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Archive for March, 2012

Bike racks in Long Beach

Bike racks in Long Beach help attract customers to local businesses.

One of the truly encouraging trends we’ve seen the past few years is the gradual uptick in urban cycling around Sarasota. Many new bicycle parking racks have been installed and people are slowly catching on to the fact that the bike may just be the best way to get around the downtown area. Plus, the sight, smell, and sound of people riding bikes and walking is just so much more pleasant than those of cars, especially on Main Street. Even during a severe economic downtown, life in the heart of our fair city has become more vibrant, not less.

An article crossposted on Grist and The Nation took a look at Long Beach, California, as it works to better integrate the bicycle as a regular means of transport. Like Sarasota, Long Beach has a climate that accommodates year-round cycling (the only thing required in SRQ during the worst heat of summer is more shade from street trees), a high number of older and retired residents, and way too much traffic. That is changing, slowly but surely, in Long Beach and perhaps in Sarasota as well. Why? Well, besides being good for quality of life, bikes are good for business.

Of course, there are still plenty of cars in Long Beach…but bicycles are getting more respect, not to mention resources, than ever before. With help from state and federal grants and pressure from local cycling enthusiasts, the city government has installed 130 miles of bike trails, established protected bike lanes (that is, lanes separated from vehicular traffic by physical barriers) on major commuter thoroughfares, created bike boulevards that enable kids and parents to bike or walk safely to and from school, and installed 1,200 new bike racks.

Perhaps most innovative has been the city’s effort to establish bike-friendly shopping districts — the first in the country, officials say — engaging local merchants by showing them how, contrary to common belief, biking can actually bring more customers and vitality to shopping districts.

“The math is pretty simple,” says April Economides, the principal of Green Octopus Consulting and the leader of the city’s outreach to local businesses. “You can park 12 bikes in the amount of space it takes to park one car. And someone who shifts from owning a car to a bicycle tends to have more discretionary income, because, for a commuter, the typical cost of a bicycle is $300 a year, compared to $7,000 a year for a car.”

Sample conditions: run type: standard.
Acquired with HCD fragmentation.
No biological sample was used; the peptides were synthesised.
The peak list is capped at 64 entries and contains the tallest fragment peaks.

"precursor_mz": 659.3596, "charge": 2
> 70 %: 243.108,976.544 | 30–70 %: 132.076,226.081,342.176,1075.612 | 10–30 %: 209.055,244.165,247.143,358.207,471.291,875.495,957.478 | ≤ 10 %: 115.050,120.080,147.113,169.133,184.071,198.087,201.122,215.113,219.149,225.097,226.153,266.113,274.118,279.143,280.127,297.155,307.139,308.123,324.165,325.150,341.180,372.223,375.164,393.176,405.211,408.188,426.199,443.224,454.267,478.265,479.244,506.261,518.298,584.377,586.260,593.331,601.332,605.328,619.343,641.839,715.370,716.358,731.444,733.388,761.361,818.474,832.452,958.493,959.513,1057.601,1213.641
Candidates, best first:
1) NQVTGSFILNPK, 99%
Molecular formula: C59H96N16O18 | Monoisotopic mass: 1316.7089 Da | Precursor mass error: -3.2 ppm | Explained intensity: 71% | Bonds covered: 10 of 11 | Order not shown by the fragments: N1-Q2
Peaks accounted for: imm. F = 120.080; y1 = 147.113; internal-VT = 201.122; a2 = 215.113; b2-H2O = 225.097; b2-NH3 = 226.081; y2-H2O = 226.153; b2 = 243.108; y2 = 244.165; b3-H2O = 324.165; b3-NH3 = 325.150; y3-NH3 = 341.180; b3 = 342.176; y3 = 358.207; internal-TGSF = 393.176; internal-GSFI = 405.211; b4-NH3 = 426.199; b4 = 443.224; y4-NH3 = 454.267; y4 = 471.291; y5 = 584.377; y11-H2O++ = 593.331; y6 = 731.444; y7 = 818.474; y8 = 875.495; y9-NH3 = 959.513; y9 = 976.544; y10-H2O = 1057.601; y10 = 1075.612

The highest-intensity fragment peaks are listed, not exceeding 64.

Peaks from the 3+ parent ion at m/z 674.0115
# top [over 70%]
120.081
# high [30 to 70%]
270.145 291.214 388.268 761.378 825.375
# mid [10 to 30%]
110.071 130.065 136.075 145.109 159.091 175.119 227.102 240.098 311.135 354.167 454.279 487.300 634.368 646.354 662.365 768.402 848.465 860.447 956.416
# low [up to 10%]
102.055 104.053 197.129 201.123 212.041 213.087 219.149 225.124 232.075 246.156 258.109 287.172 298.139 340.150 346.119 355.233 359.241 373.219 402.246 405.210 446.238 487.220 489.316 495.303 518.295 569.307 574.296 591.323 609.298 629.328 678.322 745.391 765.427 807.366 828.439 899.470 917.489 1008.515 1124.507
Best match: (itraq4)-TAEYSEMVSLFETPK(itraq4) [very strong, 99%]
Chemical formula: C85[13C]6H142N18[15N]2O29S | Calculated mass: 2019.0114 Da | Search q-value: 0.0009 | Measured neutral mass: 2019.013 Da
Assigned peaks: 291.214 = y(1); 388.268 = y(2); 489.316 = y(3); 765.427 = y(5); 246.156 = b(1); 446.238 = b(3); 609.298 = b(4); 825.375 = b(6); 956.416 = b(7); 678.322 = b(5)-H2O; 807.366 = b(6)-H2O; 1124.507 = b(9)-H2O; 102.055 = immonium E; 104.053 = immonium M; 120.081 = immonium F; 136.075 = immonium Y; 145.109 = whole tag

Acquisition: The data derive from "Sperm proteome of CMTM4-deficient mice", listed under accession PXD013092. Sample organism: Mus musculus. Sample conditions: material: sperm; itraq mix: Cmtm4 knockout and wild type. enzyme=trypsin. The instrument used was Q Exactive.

Separated bike lane in Stockholm, Sweden. Where the weather isn't nearly so favorable for cycling.

Besides putting extra money in your pocket, pedaling more and driving less makes it easier to remember why you chose to live in paradise in the first place.

“I like a line by Aristotle, ‘Beware the barrenness of a busy life,’” Long Beach mayor Bob Foster says. “Sometimes I can’t remember at the end of a day what I did the past eight hours. That’s moving too fast. A bit slower pace in life is a good thing.”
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This post is a bit long in coming, but check out the pics of the 2011 Sarasota Chalk Art Festival below. For those of us who were there, it’s a nice reminder of how quickly the event has grown. For those of you who weren’t…well, don’t miss it in 2012! Sarasota has a long history as a haven for artists, and the Chalk Festival is part of downtown Sarasota’s burgeoning street art scene (more on that in upcoming posts). More photos can be found here. The festival home page is chalkfestival.com

2012 Sarasota Chalk Festival Announces Circus City Theme!!

The 2012 Sarasota Chalk Festival theme will bring us back to the 1920′s when the serene seaside shores of Sarasota became Ringling Bros.-Barnum & Bailey’s Circus winter home and became known as “Circus City, USA”.

A time when residents would glow with anticipation as the trains rolled into town carrying circus families from around the world along with their elaborate costumes, massive tents and exotic animals to practice their fearless acts.

The Sarasota Chalk Festival hosted the most important contemporary street painting venue in the world last year (2011 Pavement Art Through the Ages) with over 250 of the most renowned artists participating for the first time in one location and 200,000 visitors attending. Local artists were joined by artists from all over America as well as international artists from Australia, Italy, Canada, Spain, Netherlands, Mexico, Japan, Peru, France, Brazil and Germany. (more info at the official website)

Juandres Vera, of Mexico, finishes his submission for the 3D Pavement Art category at the 2011 Sarasota international Chalk Festival.

A chalk mosaic pays homage to modern collages made from hundreds of digital photos. (Apt. 46/Flickr)

One artist blends past and future with an homage to apples and Apple products. Sarasota, Fla. officials estimate over 100,000 visitors attended the free festival. (Apt. 46/Flickr)

Wide-pan view of the 2011 Sarasota Chalk Festival. The festival’s end on Nov. 7 saw a high-pressure street washer wipe all the art away, leaving only photos through which to remember the gallery. (Apt. 46/Flickr)

This LEGO terracotta army was inspired by the giant LEGO man found on a Sarasota beach, as well as the Terracotta warriors of ancient China. (Zinnia Jones/Flickr)

The finished LEGO terracota army by Planet Streetpainting of the Netehrlands. (Zinnia Jones/Flickr)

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